The latest round of climate talks are getting under way Sunday in Glasgow, Scotland. They are billed as the most important since the Paris conference six years ago. Here are some of the main goals of the 2021 United Nations Climate Change Conference, also known as COP26.
Keep 1.5 alive
Negotiators pledged in Paris that they would aim to keep the planet from warming more than 1.5 degrees Celsius above preindustrial levels.
Scientists have warned that the goal is slipping out of reach without drastic cuts in emissions of carbon dioxide and other planet-warming greenhouse gases.
The planet is already more than 1 degree warmer than it was in the late 1800s, producing more intense heat waves, stronger storms, deeper droughts, bigger wildfires, rising sea levels and more. The higher global temperatures go, the worse things will get, scientists say.
The plans that countries have submitted will not keep the world below the 1.5-degree goal. According to the latest United Nations Emissions Gap Report, current pledges put the world on a path to a disastrous 2.7-degree temperature increase.
Some experts are cautiously optimistic, however.
While 2.7 degrees of warming is dangerous, the world was headed for 3.7 degrees or more before the Paris conference, they note.
Plus, dozens of countries have pledged that by 2050 they will produce "net-zero" emissions. That means slashing carbon-generating sources and balancing the remaining emissions with carbon-absorbing measures such as planting trees.
Following through on these pledges would limit warming to about 2.2 degrees, according to the U.N. report — still too much, but getting closer.
"The Paris agreement is working, but it was never meant to work in one step," Kaveh Guilanpour, vice president for international strategies at C2ES, a climate policy analysis nonprofit, said in a call with reporters.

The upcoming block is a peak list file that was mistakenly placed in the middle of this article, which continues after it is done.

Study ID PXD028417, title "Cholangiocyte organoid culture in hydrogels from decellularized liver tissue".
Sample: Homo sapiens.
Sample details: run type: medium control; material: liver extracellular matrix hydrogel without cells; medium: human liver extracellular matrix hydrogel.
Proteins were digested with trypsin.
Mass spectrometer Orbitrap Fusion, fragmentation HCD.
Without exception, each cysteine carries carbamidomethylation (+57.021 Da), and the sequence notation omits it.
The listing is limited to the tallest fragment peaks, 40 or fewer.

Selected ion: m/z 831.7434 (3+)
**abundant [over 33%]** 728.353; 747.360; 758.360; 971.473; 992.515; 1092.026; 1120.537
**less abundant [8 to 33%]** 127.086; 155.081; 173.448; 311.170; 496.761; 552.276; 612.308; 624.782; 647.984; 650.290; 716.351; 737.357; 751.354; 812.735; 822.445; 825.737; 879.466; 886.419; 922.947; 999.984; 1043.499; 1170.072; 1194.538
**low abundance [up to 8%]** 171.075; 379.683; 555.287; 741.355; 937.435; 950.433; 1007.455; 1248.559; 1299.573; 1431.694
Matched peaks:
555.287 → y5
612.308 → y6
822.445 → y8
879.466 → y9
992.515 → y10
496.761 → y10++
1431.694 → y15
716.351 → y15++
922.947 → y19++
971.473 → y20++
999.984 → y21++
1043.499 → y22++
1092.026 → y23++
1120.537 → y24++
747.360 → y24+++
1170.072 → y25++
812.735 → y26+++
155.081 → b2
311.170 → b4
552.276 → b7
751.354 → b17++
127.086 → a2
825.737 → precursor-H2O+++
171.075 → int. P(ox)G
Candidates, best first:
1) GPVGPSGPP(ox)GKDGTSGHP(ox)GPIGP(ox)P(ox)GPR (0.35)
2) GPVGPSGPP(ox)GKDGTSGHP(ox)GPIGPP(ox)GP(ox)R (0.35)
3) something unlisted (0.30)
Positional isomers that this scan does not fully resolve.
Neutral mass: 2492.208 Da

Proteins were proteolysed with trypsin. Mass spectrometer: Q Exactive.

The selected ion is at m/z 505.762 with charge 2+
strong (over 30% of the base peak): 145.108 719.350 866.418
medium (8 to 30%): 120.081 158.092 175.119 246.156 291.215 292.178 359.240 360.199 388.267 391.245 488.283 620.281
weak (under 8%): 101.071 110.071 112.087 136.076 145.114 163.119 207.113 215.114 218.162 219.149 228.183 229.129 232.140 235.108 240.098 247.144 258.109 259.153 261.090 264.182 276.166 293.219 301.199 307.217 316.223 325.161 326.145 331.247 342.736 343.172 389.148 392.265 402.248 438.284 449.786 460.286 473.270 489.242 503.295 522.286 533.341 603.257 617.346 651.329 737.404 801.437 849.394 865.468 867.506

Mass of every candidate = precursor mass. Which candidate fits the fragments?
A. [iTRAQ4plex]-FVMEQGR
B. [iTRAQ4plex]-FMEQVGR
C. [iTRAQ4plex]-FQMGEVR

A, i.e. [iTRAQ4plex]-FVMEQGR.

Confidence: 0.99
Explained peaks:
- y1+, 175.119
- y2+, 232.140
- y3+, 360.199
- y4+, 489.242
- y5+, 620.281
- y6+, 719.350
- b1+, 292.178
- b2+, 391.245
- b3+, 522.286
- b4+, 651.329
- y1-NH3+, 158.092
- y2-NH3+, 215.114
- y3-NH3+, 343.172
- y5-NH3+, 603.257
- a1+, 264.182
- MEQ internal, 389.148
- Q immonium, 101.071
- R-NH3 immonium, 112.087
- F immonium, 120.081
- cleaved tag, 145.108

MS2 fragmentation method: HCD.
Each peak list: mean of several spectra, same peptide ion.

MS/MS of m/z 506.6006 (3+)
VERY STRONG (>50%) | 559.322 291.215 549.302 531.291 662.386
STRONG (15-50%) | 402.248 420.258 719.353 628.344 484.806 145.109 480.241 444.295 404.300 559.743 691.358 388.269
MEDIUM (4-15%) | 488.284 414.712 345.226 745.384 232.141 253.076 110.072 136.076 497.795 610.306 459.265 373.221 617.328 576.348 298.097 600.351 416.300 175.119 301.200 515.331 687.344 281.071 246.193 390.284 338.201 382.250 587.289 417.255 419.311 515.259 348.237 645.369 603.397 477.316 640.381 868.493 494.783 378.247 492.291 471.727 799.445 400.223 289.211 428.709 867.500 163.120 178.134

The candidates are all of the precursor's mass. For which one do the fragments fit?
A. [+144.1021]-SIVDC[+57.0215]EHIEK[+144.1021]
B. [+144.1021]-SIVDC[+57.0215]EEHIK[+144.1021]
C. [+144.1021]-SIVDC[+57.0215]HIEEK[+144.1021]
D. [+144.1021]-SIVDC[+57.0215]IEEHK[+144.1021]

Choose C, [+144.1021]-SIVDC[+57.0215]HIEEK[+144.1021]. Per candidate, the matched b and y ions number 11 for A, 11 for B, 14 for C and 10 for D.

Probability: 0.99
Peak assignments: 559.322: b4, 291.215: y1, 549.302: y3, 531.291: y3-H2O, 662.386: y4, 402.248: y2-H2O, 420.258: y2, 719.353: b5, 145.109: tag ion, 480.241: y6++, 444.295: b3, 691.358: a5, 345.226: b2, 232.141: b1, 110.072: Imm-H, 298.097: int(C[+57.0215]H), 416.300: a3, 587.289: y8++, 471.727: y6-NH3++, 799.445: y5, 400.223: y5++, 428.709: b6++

Under the agreement, countries update their plans every five years, with the expectation that they will make deeper cuts. After a COVID-19-induced delay, COP26 will be the first chance since Paris to formally revisit those plans.
Most countries have increased their ambitions, with some important exceptions. China has not submitted a new plan. Nor has India, the world's third-biggest greenhouse gas emitter. Russia's new plan is no more ambitious than its old one. And Mexico and Brazil backslid.
Guilanpour does not expect negotiators to get to 1.5 degrees by the end of Glasgow. But all is not lost. "COP26 will be an important step, but not the last one," he said.
Developing countries are angry that industrialized nations have fallen short on a 12-year-old pledge to help them fight climate change.
They say they have little to do with warming the planet but are suffering the effects. Since industrialized nations caused the problem by burning fossil fuels as they developed, they say, these nations should take responsibility by helping developing nations pursue a low-carbon development path and adapt to a warmer planet.
Back in 2009, developed countries agreed. They pledged to commit $100 billion per year to developing countries.
They have not. Funding reached $79.6 billion in 2019, according to the latest available data from the Organization for Economic Cooperation and Development.
"These failures to deliver on the commitments agreed to by developed countries undermines trust and confidence in the multilateral system," said a sharply worded statement from a group of 24 developing countries including China, India, Indonesia and Saudi Arabia.
Last week, developed nations announced a plan to reach $100 billion by 2023, which did not satisfy critics.
Developing countries are also calling for additional financing to cover loss and damage from extreme weather disasters and other climate impacts.
The United States has vigorously opposed any language that suggests liability.
Other developed countries oppose separate funding, too. The European Union prefers to include it under adaptation. It's not clear that there will be any movement on this front in Glasgow.
Can the US deliver?
U.S. President Joe Biden will be attending the World Leaders Summit at the start of COP26. Biden aims to present a much different approach than his predecessor, Donald Trump, who withdrew the United States from the Paris Agreement.
Biden rejoined the agreement on his first day in office. He has quadrupled the U.S. commitment to climate finance. And he has pledged that the United States will be at net-zero emissions by 2050.
Political realities are complicating his goals, however.
Congress has stripped key provisions from a major bill addressing climate change. The bill is still under negotiation.
The mood going into Glasgow is fairly downbeat.
"Progress on these issues will not be easy," Lorena Gonzalez of the World Resources Institute Finance Center told reporters. Many of the agenda items "have been put off in years past because they're among the most complex issues that negotiators are trying to tackle."